I love origin stories. In light of the superhero craze in Hollywood we love to learn about how each and every comic book hero came into being. For Spiderman it was a bite from a genetically modified spider, for Iron Man it began with attempting to stop shrapnel from reaching his heart, for Peter Quill we learned of his origins on Guardians of the Galaxy: Volume 2, and the list goes on. We're intrigued and mesmerized by how they got their start.
The same is true with mountain biking. We all have our origin stories. Some are almost sudden and spectacular ... a eureka! moment while for many others riding bikes was simply part of growing up and there was never a time where you were not out shredding.
For me it was a season-ending knee injury while playing small-college basketball. Landing awkwardly from an off-balanced jump shot my knee buckled. I heard the pop. I was there lying on the court sobbing and writhing in pain.
I blew out my ACL and MCL and did significant cartilage damage. The doctor mentioned that later on I'd have lingering knee issues. After spending the rest of the school year in physical therapy I knew I needed to do something to stay active that wasn't going to be the constant pounding of running. That's when I picked up my first mountain bike ... a $200 Diamondback.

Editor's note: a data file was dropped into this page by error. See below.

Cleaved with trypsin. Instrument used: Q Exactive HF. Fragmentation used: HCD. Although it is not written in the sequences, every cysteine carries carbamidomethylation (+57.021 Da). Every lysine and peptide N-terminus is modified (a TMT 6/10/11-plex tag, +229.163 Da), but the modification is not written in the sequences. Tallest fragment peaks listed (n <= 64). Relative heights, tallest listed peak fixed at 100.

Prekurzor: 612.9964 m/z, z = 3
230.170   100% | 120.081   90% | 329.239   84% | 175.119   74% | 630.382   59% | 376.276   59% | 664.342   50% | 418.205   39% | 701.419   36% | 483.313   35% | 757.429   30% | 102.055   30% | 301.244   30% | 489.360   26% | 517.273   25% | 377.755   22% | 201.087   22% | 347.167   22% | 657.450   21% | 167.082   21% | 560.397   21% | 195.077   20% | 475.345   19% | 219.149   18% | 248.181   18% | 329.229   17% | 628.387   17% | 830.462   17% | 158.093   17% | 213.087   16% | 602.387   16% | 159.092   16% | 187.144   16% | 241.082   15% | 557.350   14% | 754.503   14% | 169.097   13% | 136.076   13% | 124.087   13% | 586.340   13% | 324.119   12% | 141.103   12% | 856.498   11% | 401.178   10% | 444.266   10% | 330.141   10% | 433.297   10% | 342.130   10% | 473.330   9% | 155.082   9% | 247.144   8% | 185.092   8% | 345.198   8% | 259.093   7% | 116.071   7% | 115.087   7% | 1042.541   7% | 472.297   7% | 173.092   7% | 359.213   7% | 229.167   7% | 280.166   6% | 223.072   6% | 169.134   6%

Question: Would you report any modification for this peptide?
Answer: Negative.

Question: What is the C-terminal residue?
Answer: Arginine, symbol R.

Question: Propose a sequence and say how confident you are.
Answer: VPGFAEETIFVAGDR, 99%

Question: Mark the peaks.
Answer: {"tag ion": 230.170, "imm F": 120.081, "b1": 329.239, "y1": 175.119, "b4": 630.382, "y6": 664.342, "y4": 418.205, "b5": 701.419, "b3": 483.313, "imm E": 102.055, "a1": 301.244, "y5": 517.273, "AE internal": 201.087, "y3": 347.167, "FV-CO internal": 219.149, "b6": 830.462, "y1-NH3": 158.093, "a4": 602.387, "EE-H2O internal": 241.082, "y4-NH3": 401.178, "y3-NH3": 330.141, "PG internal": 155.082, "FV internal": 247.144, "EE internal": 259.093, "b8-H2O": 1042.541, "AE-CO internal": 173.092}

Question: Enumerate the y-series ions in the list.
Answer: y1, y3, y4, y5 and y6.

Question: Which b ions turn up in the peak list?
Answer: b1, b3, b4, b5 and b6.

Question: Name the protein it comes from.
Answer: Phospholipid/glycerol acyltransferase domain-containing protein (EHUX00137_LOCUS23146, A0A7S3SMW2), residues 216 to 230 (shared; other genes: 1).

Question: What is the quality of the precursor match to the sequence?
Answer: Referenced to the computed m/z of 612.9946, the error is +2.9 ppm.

Mind you this was the Midwest in the early 90s and while since then there have been an explosion of new bike parks and trails being built there was nothing of the sort then. With my fully rigid low-end mountain bike and clipless pedals I began heading out anywhere within proximity of the city. Soon I was hooked and I never went back to playing basketball other than on my own recreationally. Still then a few years later I tore up my knee again playing pick-up basketball which only solidified that I needed to stick to the bike.
While like most my childhood consisted of hucking myself off sketchy homemade jumps on a BMX bike my love for biking didn't really set in until my early 20s. A late bloomer I suppose. While my origin story doesn't come close to that of Spiderman, Wolverine, or Batman it's my own. The good news is that like you my story and journey continues on. New bikes, new adventures, progressing, and the like.
To this day I still have lingering knee issues. Stiff, sore, and when the barometric pressure changes my knee lets me know. However, I wouldn't trade my knee injury for anything. I'm 100% sure I wouldn't have buckled down in university and get serious about academics (what else was I supposed to be in between class and physical therapy?) and I'm pretty confident I wouldn't be in love with the culture and lifestyle of mountain biking.
What's your origin story?
Words by Sean Benesh, Loam Coffee Founder and Brand Manager. Photos by Mike Cartier.